Dig Your Heels In: A Working Woman’s Series with Amy Czuchlewski

Amy Czuchlewski grew up around tech. Her father was an engineer, and her brothers and sister followed in his footsteps. After a high school aptitude test pushed her to study Computer Engineering at the University of Michigan, it was a total surprise to her that women were in the minority. “It hadn’t occurred to me that I was going to be in the minority in my classes,” said Czuchlewski. Today, she understands the importance of female exposure in her field. The direction gave her the benefit of blinding her from the gender hurdle in her future. Now, she wants other engineers and tech professionals to understand the power of getting out there and speaking up.

After college graduation, she started work at Motorola. Czuchlewski was one of the first tech executives to work in downloadable apps before mobile phones became human’s third appendage. Her pioneer foundation made her well-positioned to excel in the field.

Today, as a seasoned professional, Czuchlewski works with a nonprofit called Bold Ideas. It pairs technology companies with local schools to help students learn to code. When Czuchlewski hosts the program’s introduction to students, the gender gap in the sign-ups shifts significantly. Czuchlewski typically sees more than 50% interest from girls. Visibility is a powerful tool. Czuchlewski urges other tech professionals to get involved in fostering younger generations. This uptake can help the industry fight a two-to-one male-to-female ratio reported in Skillsoft’s 2021 Women In Tech Report.

More female interest from a young age empowers future women in technology. The gender gap isn’t a women’s problem; it’s everyone’s problem. “The diversity of thought and diversity of voices helps us solve problems better,” said Czuchlewski. Increasing the population of female tech professionals is a huge part of achieving equal representation. The field is poised to be a good fit for working mothers, with flexible working hours and work-from-home opportunities. Working moms don’t have to sacrifice their home life when working in tech.

Unfortunately, there is still a lot of work for active tech professionals. Across the industry, females report experiencing assumptions and being overlooked. Czuchlewski recalled a client meeting where she was mistaken for a creative exec. “A lot of times women aren’t taken seriously in technology, [we’re] told we aren’t serious enough or not technical enough,” she said. A 2022 Statista poll found that 53.8% of women in the field feel the same way.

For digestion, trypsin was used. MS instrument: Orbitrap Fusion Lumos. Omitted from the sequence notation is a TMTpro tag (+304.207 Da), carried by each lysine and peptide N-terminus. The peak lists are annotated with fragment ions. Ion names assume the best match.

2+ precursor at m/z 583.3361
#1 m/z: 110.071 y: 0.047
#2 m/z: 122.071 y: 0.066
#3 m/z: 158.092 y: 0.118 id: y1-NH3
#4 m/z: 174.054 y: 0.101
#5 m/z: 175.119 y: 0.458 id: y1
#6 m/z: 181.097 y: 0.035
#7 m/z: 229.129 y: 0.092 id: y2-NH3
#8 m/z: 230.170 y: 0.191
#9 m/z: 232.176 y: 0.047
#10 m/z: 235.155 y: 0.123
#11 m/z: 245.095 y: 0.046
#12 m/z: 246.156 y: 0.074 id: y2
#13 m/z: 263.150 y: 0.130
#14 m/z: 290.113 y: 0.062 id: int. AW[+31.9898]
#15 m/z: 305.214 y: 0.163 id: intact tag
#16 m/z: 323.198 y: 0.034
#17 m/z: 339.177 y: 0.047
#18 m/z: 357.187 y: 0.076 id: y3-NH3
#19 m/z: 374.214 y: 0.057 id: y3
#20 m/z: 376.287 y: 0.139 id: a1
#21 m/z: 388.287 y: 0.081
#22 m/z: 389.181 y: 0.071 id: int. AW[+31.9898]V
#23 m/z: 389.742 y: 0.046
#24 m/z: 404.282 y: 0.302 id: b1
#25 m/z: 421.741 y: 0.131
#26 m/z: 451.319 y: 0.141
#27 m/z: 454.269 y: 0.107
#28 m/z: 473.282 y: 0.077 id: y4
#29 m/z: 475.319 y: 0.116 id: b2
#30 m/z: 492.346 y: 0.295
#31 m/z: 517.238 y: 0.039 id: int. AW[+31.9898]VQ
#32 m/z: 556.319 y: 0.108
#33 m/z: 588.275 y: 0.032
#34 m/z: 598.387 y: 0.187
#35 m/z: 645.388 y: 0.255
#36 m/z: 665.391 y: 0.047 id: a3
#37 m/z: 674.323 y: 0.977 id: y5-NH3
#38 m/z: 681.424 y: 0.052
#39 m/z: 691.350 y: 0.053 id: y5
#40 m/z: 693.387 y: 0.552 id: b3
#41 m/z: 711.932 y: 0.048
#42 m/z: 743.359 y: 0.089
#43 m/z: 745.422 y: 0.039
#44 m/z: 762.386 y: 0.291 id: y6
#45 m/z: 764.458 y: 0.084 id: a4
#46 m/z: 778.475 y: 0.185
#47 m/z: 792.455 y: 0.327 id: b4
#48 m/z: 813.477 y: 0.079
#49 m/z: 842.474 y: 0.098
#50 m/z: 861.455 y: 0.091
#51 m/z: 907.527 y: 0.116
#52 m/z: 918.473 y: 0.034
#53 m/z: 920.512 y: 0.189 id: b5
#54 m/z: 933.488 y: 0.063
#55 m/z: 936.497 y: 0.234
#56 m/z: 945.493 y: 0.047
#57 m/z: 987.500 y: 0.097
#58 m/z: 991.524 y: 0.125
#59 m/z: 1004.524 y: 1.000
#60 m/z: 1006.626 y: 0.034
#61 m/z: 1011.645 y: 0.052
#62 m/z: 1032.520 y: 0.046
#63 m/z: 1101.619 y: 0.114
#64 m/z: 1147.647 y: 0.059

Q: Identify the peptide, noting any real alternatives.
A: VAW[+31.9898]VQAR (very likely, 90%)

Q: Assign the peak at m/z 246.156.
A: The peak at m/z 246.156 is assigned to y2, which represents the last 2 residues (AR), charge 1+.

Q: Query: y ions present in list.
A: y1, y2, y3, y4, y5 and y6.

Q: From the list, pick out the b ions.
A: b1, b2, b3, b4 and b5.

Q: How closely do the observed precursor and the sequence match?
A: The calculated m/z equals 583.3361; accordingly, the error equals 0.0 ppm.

Finding other professionals who can validate this experience is critical. Building a support group helps women validate their feelings of exclusion. And validation is key to the longevity and health of any career. When seniors mentor their junior counterparts, women can work to bridge those experiences and positions. Equally, new hires should connect with seasoned professionals to start their professional development. “The more we do that, and the more we can reinforce each other’s experiences, is going to make all of us shine even more,” said Czuchlewski.

Beyond mentoring, Czuchlewski has efficient advice for females supporting each other. One of the most practical things women can do is lift each other in meetings. If another woman’s idea is not acknowledged, take up space to credit and repeat her idea, then follow up with something like, “I think that’s a great strategy. Let’s take a moment to discuss.” This strategy will help peers remain visible in crucial moments.

That visibility takes us back to the start of Czuchlewski’s story and the representation she witnessed as a child, which helped her see her future in technology. That same exposure is vital to the growing female tech population. It is up to current tech professionals to be seen to build future generations. And to Empower and amplify peers to make sure they feel seen.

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